Illicit drugs harm brain and body
In WA, it is illegal to possess, use, manufacture, cultivate or supply an illicit drug.
Penalties vary depending on the offence.
Drugs contain chemicals that make changes to the cognitive ability of the brain.
Illicit drugs are illegal because they have no real benefit other than to produce periods of euphoria.
Studies show they actually cause more harm to the brain and body and aren’t worth the risk.
Drugs react in the brain to change the way the body feels.
The brain is the master control centre of the body and it sends messages to the rest of the body based on the signals it gets from chemical messengers or drugs.
Most of the chemical messengers are actually made in the body to do specific jobs in the brain.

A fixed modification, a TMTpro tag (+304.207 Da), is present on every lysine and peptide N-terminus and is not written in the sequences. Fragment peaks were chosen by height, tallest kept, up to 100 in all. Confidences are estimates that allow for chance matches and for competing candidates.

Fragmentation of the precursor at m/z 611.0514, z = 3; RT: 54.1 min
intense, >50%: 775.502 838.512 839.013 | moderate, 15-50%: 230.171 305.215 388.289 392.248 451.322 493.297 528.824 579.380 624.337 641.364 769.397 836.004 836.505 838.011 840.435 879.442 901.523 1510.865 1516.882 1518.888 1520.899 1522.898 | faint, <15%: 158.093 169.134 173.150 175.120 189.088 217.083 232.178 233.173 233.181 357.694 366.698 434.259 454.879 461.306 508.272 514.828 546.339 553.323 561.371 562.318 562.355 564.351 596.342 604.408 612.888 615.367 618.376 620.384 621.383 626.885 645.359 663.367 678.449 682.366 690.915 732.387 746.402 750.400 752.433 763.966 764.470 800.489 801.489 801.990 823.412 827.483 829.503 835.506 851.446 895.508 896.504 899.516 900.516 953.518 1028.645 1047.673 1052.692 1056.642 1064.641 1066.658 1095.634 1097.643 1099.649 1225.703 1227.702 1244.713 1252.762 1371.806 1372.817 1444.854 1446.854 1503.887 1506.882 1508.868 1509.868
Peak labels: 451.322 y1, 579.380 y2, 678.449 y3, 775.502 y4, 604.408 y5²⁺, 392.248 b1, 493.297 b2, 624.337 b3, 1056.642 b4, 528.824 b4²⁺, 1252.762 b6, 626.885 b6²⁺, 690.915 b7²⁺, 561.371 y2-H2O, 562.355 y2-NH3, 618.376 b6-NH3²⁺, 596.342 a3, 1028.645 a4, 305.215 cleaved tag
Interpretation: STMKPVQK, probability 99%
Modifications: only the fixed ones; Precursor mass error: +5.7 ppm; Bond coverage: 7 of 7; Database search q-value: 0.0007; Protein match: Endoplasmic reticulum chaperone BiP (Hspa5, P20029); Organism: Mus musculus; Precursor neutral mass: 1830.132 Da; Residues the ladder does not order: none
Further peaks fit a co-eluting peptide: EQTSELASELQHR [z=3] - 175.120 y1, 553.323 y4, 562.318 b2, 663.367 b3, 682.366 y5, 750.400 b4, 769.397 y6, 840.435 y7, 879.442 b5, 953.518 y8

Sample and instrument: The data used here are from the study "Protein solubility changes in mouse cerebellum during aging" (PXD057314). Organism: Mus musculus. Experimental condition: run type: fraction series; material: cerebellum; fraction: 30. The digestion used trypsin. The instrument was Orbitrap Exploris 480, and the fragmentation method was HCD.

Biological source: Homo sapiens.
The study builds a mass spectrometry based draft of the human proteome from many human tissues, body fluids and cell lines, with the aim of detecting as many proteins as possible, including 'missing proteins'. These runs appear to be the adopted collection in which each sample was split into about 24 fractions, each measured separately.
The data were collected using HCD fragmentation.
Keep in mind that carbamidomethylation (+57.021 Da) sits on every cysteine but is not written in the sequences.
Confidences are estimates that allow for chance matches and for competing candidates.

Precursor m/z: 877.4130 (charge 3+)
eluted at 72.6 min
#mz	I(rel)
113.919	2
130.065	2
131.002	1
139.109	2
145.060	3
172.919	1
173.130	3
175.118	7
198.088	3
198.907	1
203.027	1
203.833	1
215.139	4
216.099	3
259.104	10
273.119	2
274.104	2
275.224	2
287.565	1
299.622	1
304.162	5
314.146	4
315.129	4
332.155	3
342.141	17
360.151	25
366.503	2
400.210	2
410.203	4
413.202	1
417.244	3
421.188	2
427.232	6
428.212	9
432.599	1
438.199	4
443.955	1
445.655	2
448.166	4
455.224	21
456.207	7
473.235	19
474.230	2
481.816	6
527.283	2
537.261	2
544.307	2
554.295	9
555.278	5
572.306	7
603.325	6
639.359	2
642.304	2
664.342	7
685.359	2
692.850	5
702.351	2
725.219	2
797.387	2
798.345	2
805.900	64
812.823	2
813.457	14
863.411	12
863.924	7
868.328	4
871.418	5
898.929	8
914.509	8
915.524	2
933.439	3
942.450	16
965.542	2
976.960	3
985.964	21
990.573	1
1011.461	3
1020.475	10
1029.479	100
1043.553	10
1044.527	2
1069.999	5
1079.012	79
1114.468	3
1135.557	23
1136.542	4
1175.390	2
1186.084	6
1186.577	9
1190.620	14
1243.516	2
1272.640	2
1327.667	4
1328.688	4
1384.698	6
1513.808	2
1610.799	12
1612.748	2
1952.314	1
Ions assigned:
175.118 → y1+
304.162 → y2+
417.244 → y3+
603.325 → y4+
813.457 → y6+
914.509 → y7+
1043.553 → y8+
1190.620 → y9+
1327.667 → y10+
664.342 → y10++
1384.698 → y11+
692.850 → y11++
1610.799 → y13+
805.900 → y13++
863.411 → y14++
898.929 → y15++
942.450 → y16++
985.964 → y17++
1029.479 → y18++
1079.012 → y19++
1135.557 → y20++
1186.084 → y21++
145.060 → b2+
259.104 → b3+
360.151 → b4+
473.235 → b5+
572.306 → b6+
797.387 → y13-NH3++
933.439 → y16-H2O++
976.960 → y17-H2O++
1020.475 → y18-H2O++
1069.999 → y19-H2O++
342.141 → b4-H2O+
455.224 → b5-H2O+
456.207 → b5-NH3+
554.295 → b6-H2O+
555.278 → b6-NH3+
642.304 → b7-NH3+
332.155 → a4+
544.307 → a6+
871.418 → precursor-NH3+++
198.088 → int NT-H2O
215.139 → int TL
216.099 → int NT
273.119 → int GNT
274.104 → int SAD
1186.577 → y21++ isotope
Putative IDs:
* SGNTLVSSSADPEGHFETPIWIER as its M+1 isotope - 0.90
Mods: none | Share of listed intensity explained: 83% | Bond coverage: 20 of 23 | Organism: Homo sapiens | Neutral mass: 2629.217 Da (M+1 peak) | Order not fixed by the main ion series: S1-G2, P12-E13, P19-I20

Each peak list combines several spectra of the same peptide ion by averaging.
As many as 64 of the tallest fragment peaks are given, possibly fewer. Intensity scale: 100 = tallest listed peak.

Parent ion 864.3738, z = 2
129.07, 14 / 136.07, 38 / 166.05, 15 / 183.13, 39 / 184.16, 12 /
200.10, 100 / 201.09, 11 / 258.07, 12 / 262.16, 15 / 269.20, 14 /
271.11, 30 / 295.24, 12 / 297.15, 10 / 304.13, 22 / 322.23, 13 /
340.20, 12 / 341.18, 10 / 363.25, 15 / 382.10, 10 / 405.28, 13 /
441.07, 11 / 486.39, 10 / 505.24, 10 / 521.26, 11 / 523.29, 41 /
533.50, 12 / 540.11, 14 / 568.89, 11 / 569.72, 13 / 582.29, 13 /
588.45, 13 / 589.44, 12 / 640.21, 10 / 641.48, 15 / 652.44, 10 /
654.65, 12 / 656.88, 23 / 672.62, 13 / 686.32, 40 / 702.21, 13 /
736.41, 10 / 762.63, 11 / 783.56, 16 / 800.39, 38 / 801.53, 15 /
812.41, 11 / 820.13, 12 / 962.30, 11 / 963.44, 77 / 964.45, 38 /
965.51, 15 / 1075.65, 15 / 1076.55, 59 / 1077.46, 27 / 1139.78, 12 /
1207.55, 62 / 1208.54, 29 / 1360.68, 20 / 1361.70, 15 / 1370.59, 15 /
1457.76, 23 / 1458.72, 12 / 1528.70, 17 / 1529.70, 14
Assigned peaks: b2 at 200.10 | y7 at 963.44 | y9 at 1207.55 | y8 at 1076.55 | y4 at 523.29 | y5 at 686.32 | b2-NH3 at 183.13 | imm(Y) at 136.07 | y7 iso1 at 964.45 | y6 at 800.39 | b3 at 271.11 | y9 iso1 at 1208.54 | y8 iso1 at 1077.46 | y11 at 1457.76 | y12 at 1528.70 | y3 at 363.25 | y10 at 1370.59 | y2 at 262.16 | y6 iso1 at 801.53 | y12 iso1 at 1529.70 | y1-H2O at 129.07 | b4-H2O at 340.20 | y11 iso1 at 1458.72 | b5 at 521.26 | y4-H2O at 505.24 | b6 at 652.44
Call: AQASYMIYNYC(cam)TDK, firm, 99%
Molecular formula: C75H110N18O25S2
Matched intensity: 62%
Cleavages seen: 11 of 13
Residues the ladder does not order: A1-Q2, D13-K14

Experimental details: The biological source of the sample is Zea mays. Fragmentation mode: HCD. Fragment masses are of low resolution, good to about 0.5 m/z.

But drugs, which aren’t made by the body, are chemical messengers that can send the wrong messages to the brain, which then sends the wrong signals to the body.
In essence, if the brain gets the wrong messages from drugs, you can end up seeing or hearing things that aren’t real, feeling things that aren’t there, or doing things you wouldn’t normally do. Drugs can: Make your heart beat faster. Cause liver damage. Make your body moves slower.
Make your breathing too fast or too slow.
Affect the way you see, hear, smell, think, move and eat.
Change the way you interpret what is going on around you, and the way you act and react in certain situations.
From a community perspective, we also need to take a hard stance against any person who is prepared to supply illicit drugs to our kids. This despicable act is setting our kids up for a life of difficulty and it should not be accepted.
If you know of anyone who is in possession of any illicit drugs, or manufacturing or supplying them to people, please call police.
Any person convicted of a drug offence will receive a criminal record and this can lead to difficulties in getting a job or visas for overseas travel. Senior Sergeant Les Andrews is the officer-in-charge at Broome Police Station.